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What should I train to get stronger for breakaways?

In our local training crit I pulled away with about 3 laps to go and had about a 100 yard gap, but I could not keep up the pace and got caught with about 200 yards to go.

Usually I hang around the middle of the pack, pull every now and then to reel in a break if everyone else is being lazy and usually finish in the top 10. I have virtually no sprint, so I thought I would try something a little different today just to see what happens. I talked to a guy before the race about working together on a break, but when the time came he didn't go with me.

I'm guessing I need to work on anerobic endurance?? My power output really drops a lot when my HR gets up there. Does anyone have any training suggestions?
 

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Hill sprints & tt intervals

EBbiker said:
What should I train to get stronger for breakaways?

In our local training crit I pulled away with about 3 laps to go and had about a 100 yard gap, but I could not keep up the pace and got caught with about 200 yards to go.

Usually I hang around the middle of the pack, pull every now and then to reel in a break if everyone else is being lazy and usually finish in the top 10. I have virtually no sprint, so I thought I would try something a little different today just to see what happens. I talked to a guy before the race about working together on a break, but when the time came he didn't go with me.

I'm guessing I need to work on anerobic endurance?? My power output really drops a lot
when my HR gets up there. Does anyone have any training suggestions?
Obviously some sprint training (on hills or flat) will help you build explosive strength for your kick to initiate a decent break, but once you've kicked you need to train your systems to stay up there. TT intervals above your LTHR (Lactate Threshold Heart Rate) will help train your body's systems (and your mind) to maintain output at a high HR when you're putting yourself under the pump. It hurts, but to learn how to handle the hurt you have to do some hurting. :)

It's not for me to suggest a specific routine - there are lots of resources on the inter-thingy about figuring out your AT and getting started. This type of training really stresses your bod so better yet invest a few bucks in some time with a good coach who can evaluate, monitor and guide you.

Also practice rolling turns with a buddy or three for those times when you can get someone to go with you.
 

· Anti-Hero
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#1: Lots and lots of riding. Not really hard, just a couple or more hours of mostly aerobic riding several times a week. Also, this should be your default intensity when you aren't doing an interval.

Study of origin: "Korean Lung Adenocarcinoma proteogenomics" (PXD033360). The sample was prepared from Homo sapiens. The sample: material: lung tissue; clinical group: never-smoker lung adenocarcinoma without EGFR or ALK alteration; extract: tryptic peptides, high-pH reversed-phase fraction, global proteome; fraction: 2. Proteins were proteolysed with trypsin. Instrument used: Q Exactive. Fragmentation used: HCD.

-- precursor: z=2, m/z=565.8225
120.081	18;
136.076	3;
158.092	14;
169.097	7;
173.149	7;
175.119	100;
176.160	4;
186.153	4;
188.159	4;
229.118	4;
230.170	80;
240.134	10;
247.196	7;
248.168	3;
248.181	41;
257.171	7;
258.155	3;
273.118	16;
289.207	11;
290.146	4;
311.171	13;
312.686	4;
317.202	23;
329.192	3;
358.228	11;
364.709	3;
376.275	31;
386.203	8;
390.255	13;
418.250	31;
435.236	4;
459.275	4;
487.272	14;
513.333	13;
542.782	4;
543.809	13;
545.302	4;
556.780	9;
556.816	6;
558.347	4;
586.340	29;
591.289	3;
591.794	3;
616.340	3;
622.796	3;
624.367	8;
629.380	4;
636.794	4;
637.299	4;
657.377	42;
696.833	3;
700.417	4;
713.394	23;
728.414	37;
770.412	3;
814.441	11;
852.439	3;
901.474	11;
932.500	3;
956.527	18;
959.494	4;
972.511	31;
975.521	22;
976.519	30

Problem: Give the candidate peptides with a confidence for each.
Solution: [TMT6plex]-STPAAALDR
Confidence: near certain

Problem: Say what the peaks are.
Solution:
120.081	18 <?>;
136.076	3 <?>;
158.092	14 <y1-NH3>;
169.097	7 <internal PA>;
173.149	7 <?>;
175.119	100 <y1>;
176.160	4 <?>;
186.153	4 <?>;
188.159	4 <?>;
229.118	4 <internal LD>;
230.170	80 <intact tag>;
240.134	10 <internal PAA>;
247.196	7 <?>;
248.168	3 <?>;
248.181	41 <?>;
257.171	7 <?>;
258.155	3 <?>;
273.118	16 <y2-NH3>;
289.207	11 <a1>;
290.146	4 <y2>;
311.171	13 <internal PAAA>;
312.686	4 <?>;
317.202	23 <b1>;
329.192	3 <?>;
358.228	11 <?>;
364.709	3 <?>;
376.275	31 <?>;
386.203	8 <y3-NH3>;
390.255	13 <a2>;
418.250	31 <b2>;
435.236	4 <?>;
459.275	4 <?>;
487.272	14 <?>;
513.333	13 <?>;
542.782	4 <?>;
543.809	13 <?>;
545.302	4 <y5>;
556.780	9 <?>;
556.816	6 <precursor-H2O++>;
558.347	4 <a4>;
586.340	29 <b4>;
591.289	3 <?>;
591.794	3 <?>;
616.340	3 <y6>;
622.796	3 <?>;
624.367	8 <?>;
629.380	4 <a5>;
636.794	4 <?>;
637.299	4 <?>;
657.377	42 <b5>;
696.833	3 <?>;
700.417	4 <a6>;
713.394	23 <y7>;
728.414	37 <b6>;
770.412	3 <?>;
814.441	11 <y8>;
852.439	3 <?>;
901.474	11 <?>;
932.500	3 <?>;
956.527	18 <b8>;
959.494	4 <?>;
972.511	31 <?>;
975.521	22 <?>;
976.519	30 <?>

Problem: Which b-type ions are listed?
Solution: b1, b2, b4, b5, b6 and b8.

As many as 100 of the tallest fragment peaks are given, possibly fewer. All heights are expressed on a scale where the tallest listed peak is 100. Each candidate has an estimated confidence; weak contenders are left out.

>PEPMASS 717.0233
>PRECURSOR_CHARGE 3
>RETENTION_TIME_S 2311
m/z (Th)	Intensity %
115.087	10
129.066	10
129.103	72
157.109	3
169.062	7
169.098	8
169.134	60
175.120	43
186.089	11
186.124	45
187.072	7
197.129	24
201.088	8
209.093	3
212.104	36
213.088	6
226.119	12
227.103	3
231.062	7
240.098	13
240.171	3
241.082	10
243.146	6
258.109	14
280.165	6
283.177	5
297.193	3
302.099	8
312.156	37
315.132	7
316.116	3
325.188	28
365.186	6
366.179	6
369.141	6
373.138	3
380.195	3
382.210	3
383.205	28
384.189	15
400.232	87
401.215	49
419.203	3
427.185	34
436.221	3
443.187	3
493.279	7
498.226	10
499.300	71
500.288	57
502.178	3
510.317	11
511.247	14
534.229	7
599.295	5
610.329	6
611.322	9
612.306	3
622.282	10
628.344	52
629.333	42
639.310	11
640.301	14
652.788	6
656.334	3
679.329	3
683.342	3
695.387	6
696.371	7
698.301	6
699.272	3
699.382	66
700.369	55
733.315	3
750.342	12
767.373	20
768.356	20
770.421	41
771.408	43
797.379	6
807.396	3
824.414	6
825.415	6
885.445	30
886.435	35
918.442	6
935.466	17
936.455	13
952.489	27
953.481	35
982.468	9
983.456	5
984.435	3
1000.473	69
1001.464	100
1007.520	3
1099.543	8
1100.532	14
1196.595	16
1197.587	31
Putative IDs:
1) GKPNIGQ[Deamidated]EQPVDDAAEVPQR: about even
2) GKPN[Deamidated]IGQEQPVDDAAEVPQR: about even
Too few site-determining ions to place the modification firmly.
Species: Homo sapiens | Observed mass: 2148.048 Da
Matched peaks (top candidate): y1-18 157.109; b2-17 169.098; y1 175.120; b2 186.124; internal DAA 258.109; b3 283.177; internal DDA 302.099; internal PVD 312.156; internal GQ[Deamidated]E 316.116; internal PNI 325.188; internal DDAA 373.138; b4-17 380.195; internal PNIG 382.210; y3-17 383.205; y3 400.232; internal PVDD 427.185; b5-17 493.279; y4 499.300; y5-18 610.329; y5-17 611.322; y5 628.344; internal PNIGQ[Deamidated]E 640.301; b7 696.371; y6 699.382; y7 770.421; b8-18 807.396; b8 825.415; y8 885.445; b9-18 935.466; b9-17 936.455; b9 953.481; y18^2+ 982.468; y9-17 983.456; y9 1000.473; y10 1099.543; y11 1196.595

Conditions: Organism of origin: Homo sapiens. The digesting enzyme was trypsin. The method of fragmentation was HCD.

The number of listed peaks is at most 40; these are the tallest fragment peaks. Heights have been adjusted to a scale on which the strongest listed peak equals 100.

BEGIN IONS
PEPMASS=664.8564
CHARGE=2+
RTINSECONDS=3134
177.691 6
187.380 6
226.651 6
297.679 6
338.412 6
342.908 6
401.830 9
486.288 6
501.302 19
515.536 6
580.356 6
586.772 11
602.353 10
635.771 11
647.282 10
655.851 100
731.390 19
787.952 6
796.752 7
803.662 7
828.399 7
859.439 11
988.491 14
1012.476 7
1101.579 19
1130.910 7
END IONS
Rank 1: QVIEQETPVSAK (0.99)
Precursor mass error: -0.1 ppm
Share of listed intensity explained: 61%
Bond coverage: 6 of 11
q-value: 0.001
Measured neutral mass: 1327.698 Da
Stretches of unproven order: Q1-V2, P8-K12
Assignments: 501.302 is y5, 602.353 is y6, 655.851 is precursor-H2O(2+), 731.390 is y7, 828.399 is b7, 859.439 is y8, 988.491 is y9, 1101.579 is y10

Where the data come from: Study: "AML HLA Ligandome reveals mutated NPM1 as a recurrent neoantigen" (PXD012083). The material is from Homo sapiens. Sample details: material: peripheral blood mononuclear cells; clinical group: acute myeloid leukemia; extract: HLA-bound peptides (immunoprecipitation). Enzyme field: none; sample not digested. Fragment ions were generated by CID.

#2: Intervals: Use one of the many available tests on the internet to estimate your lactate threshold heart rate. Better yet- if you live near a university that has an exercise phys. lab, get it measured directly. Once you get that number, start doing intervals at heart rates at and higher than that number.
a. 1x per week, do 1-3 longer intervals (10 min and building) close to LT
b. 1x per week, do 3-5 shorter intervals (3 min and building) about 10-15 beats over LT
c. 1x per week, participate in a group ride that's very hard for you.
 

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Discussion Starter · #4 ·
Thanks for the tips. I can't afford a coach right now. I've been using my ave HR from our weekly training crit as my LT. I know I need to increase my hours. My training has been lower this year, but I am still imporving over last year (this is my 2nd year).

Do you think the HR from the crit is too high to use as my LT? I don't really have any flat streches without stops where I can do a good LT test. I did it on the trainer once, but i think it was too low. 160 I average about 170 during a 2 hr mt bike race and 171 - 173 for a 35 min crit. The highest I have ever seen my HR is around 182.

I usually ride 4 - 6 days per week (4 - 8 hours, I was hoping to consistanly hit 10) This is my normal mix. One day is the weekly crit. One day is high intensity short intervals. One day is longer. One day is SST. One day is low intensity.
 

· Banned forever.....or not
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Do some 3K TT intervals after you've been riding for an hour or so. See what sort of speed you can hold. Compare your speed to what the pack does does in the last 3 laps of a race. If you're not very fast, the only way you can stay away, is if the pack starts "fighting" about who's going to work to pull you back.
 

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Breakaways (in crits) are all about VO2 power. You need to have a pretty good jump to get away and need the VO2 power to stay away.

1-2-3-4-5 min intervals are all VO2. I tend to find that longer than 5 is getting into FTP, or what I call "long range", power and anything shorter than 1 is neuromuscular, especially if your already pretty fit. This is of course from an n=1 perspective. My MMP curve goes long range at 5min.

Easy as that............... riding tons of miles isn't going to help you this late in the season. Intensity will though......


you have to ride fast to ride fast.......................


Starnut
 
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